By Chuck Strouse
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By Ciara LaVelle, Kat Bein, Carolina Del Busto, and Liz Tracy
By Pepe Billete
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By Kyle Swenson
The book sits quietly, battling long odds. Hundreds of other titles line the shelves of Books & Books in Coral Gables. Meditations on politics. Memoirs and biographies. First novels by the graduates of elite writing workshops. Some 60,000 new books are released in America every year. Most disappear quickly, with little notice and few readers.
The book in question rests on a back wall, among a kaleidoscope of competitors. Some cry for attention with fluorescent dust jackets. Titles are printed in vivid oranges and greens. The spine on this book is basic black. Maize-colored letters spell out a title that is not particularly catchy: Freedom Land. The front cover features a portrait of a frontiersman in buckskins. A bandanna caps his long brown hair, a rifle rests in his hands, his thin lips are set in grim resolution. Leather boots disappear into a watery marsh stained yellow by a setting sun. Off his right shoulder, melting into a burnt orange cloud line, floats the subtitle, a sultry hard sell:
From the pages of our nation's history comes a novel of passion, betrayal, and the all-consuming quest for freedom.
At the bottom of the cover, printed in white letters to contrast with tan blades of sawgrass, is the author's name: Martin L. Marcus.
"He was a real man's man, sort of a renaissance kind of man," says Sherrie Marcus of her brother Martin. "He didn't lead a typical nine-to-five life, ever."
Martin was born in Philadelphia in 1946, the son of a butcher. He grew up with the personality of South Philly: a little gruff, brimming with machismo, imbued with a certain fearlessness. He told people what he thought. He showed little patience for dreamers. If you shared a bright idea, he'd ask you what you were doing about it. Right now. Today. Why hadn't you started making the dream come true? He was athletic, not tall or bulging with muscles, but fit from constant activity. He'd played soccer and football in high school, then in college in Atlanta. He loved to ski. In pictures his face is chiseled. His eyes burn with life.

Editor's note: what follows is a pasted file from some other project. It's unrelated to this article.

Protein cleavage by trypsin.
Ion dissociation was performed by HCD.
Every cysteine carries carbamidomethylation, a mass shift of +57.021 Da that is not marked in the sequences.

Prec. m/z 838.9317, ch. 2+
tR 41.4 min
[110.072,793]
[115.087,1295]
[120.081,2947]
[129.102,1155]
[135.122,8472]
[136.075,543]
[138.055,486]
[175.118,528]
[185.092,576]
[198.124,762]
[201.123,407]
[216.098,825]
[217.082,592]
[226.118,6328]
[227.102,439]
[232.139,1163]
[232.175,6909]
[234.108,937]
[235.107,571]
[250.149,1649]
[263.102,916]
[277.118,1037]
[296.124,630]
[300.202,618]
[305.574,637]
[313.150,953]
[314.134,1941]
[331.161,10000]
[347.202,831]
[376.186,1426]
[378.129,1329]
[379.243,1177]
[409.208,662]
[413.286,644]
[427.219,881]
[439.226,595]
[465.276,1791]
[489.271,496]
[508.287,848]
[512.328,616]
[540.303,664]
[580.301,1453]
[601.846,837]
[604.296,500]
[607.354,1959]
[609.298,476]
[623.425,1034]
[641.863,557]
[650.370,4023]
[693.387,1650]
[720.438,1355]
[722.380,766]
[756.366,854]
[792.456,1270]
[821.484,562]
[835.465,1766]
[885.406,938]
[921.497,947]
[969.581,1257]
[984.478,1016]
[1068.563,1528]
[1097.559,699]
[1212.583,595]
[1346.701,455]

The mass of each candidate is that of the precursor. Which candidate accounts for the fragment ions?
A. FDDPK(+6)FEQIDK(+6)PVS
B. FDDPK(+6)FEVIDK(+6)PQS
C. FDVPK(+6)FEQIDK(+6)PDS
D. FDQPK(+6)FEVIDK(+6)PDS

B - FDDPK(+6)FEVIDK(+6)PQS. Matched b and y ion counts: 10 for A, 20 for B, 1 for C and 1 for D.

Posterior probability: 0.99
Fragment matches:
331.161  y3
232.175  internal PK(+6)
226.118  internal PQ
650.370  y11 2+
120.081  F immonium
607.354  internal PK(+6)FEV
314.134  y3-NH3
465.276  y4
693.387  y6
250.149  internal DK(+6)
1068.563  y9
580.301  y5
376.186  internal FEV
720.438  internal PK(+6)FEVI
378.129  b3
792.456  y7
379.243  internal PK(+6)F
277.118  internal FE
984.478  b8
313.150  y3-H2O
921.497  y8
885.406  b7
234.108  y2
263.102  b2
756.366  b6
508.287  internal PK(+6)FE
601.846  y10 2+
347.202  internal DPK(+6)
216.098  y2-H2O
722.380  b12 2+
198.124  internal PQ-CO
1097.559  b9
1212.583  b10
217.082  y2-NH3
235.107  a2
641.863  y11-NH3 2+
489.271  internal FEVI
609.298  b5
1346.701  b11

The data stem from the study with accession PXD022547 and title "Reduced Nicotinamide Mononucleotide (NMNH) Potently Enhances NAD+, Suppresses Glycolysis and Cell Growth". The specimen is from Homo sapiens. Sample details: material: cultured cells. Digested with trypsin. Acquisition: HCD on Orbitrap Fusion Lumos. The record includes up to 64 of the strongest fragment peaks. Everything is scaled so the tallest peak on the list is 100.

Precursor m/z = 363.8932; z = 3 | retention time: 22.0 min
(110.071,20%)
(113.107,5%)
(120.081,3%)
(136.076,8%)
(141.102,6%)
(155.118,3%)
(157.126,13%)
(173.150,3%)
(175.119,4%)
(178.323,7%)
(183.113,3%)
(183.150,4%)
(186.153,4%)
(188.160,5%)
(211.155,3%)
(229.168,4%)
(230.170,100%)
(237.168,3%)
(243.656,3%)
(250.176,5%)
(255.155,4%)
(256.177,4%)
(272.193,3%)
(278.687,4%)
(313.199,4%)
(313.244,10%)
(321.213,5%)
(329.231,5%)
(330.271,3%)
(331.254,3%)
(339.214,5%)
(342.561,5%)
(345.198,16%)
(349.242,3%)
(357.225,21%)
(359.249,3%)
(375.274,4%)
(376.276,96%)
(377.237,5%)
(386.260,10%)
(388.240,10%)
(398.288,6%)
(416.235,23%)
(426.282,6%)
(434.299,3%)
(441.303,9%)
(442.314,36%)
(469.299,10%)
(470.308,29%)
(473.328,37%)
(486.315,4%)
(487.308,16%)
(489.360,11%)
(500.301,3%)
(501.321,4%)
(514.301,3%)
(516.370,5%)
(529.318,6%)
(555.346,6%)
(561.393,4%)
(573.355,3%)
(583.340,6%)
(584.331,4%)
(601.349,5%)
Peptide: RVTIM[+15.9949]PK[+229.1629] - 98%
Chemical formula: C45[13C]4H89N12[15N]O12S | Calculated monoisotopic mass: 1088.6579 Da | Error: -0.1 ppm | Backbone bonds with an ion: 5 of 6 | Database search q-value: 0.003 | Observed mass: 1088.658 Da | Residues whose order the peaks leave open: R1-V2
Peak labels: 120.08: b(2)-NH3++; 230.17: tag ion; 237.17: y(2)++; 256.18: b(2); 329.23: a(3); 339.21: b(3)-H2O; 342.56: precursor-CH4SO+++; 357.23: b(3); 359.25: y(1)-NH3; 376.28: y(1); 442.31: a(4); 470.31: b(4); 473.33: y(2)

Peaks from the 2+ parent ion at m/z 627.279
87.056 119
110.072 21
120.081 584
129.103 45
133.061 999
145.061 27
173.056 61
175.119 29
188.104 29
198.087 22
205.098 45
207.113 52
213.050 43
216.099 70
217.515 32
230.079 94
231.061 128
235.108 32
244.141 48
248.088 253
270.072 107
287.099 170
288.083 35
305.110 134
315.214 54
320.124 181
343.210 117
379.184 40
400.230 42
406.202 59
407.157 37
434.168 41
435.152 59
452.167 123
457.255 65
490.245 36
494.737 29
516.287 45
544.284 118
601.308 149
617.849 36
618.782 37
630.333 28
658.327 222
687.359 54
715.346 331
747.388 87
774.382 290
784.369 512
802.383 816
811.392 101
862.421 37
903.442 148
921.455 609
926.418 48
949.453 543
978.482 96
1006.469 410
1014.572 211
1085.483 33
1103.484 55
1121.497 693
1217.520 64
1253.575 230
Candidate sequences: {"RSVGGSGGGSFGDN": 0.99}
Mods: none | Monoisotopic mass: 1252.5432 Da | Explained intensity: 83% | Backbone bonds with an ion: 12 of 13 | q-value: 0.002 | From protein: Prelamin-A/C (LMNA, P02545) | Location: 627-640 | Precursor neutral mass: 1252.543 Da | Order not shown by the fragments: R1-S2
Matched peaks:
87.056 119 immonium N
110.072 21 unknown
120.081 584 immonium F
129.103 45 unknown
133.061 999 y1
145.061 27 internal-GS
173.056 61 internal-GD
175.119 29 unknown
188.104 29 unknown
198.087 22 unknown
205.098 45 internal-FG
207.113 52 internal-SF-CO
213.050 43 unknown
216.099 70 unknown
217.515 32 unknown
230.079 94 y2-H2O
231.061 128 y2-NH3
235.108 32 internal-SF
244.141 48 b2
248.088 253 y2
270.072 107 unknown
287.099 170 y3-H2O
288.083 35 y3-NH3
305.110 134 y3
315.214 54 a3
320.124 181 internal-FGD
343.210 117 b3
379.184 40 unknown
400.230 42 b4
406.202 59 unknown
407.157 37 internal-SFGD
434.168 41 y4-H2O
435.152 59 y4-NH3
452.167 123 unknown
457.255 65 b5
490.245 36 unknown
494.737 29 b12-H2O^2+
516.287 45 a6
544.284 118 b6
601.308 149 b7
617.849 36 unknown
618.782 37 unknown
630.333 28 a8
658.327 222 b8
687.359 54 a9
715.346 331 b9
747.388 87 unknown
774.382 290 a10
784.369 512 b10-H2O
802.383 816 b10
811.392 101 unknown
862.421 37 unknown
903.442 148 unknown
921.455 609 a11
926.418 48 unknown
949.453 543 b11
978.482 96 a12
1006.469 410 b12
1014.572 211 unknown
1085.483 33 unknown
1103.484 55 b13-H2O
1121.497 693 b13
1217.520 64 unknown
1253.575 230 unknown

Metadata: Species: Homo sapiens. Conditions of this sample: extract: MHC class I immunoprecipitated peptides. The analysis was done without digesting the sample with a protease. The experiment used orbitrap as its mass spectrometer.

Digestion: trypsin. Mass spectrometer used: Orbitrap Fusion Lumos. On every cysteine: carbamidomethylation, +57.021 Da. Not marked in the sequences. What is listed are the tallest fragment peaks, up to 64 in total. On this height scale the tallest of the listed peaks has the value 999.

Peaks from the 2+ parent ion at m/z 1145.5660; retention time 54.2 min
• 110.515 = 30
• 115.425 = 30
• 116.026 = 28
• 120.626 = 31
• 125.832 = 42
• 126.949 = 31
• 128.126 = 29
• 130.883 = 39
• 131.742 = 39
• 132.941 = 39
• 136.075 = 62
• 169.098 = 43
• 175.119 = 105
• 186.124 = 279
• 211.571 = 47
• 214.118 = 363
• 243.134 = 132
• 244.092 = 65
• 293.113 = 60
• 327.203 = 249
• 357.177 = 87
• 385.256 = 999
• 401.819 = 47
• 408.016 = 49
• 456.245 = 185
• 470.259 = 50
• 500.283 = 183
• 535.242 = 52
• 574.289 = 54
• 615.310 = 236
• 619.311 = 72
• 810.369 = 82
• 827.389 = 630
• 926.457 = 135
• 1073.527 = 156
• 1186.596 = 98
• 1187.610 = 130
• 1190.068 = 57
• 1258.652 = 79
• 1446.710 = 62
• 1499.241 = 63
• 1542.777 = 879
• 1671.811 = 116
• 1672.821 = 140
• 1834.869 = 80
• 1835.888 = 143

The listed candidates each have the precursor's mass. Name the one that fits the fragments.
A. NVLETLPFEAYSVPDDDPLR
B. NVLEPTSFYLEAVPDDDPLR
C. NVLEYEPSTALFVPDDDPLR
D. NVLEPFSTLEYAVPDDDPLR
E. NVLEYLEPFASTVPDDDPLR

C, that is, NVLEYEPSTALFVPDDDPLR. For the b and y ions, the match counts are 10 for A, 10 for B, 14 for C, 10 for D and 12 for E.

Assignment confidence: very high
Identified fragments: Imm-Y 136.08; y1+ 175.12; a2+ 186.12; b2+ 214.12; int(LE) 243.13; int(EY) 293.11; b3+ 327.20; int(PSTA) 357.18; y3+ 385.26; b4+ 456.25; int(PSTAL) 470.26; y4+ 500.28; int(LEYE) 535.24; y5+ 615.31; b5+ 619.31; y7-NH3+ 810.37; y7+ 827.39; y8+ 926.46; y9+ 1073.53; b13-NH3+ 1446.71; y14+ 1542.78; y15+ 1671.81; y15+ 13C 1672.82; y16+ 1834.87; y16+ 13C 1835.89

"He was a 'just do it' kind of Nike kind of seize-the-day kind of guy," says Sherrie, an attorney in Miami.
Martin vowed to lead a life different from his father the butcher. There would be no leaving for work at 4:00 a.m. only to trudge home exhausted fourteen hours later. His career would be a more fluid pursuit of his passions. Soon after Martin moved to Miami, in the early Seventies, he began investing in racehorses. Chief Steward, Ships in the Night, Uronurown. He loved watching them run. Even better was standing in the winner's circle after a race, holding the reins of a bet that paid off. He could tell you the bloodlines of any horse racing at any track in the country. He lived to gamble.
Just about the time Martin established himself as a thoroughbred owner and trainer, he changed careers. A friend had tickled him with promises of high profits in real estate. Impulsively, Martin opened his own real estate company in Miami, in 1980. He diversified with a handful of condominium time-share projects in Colorado, which allowed him to ski in Aspen. His work hours were so flexible he could play tennis, his favorite game, any time he wanted. He could have set up something stable to buffer the insecurities of life. Instead he changed careers again.
Now it was screenplays, movies. He'd been a fan of classic Hollywood films since he was a kid. Films like Casablancaand Lawrence of Arabia. Because he liked these movies, and because he thought it would be fun to make them, he did. Or at least he tried. Who cared if he lacked training? Who cared if he had no background in the arts? Didn't matter. He was fond of a quote from Wayne Gretzky, the hockey superstar: "You miss 100 percent of the shots you don't take."
Martin formed a company, Peerless Productions, and was on his way. About the only thing missing was someone to share his adventures with.
"I'm not the marrying kind," says Carol Durbin. She's sitting at the kitchen table of her condominium, just north of downtown Miami. Beyond a wall of glass, the blue surface of the Intracoastal Waterway shimmers in late-afternoon sunshine. Cars appearing no larger than palmetto bugs dart across the Julia Tuttle Causeway. She was only twenty when she first married. The union lasted less than a year. Her second marriage lasted only six weeks.
"You really want to know your lover? Travel cross-country," she says. "Believe me, travel tells a lot about a person."
Durbin is tall and thin. Her straight, shoulder-length copper hair frames a long delicate face. Her nails are long, as are her earrings. She's wearing jeans and a fashionable top constructed somewhere between a T-shirt and a peasant blouse. She grabs a toothpick with her long, thin fingers. While piercing a melon cube from a platter, she traces the disastrous early years of her love life. An annulment after the road trip was followed by a third marriage and still another divorce. Was it her unwillingness to compromise? Was she evolved enough for marriage in the first place?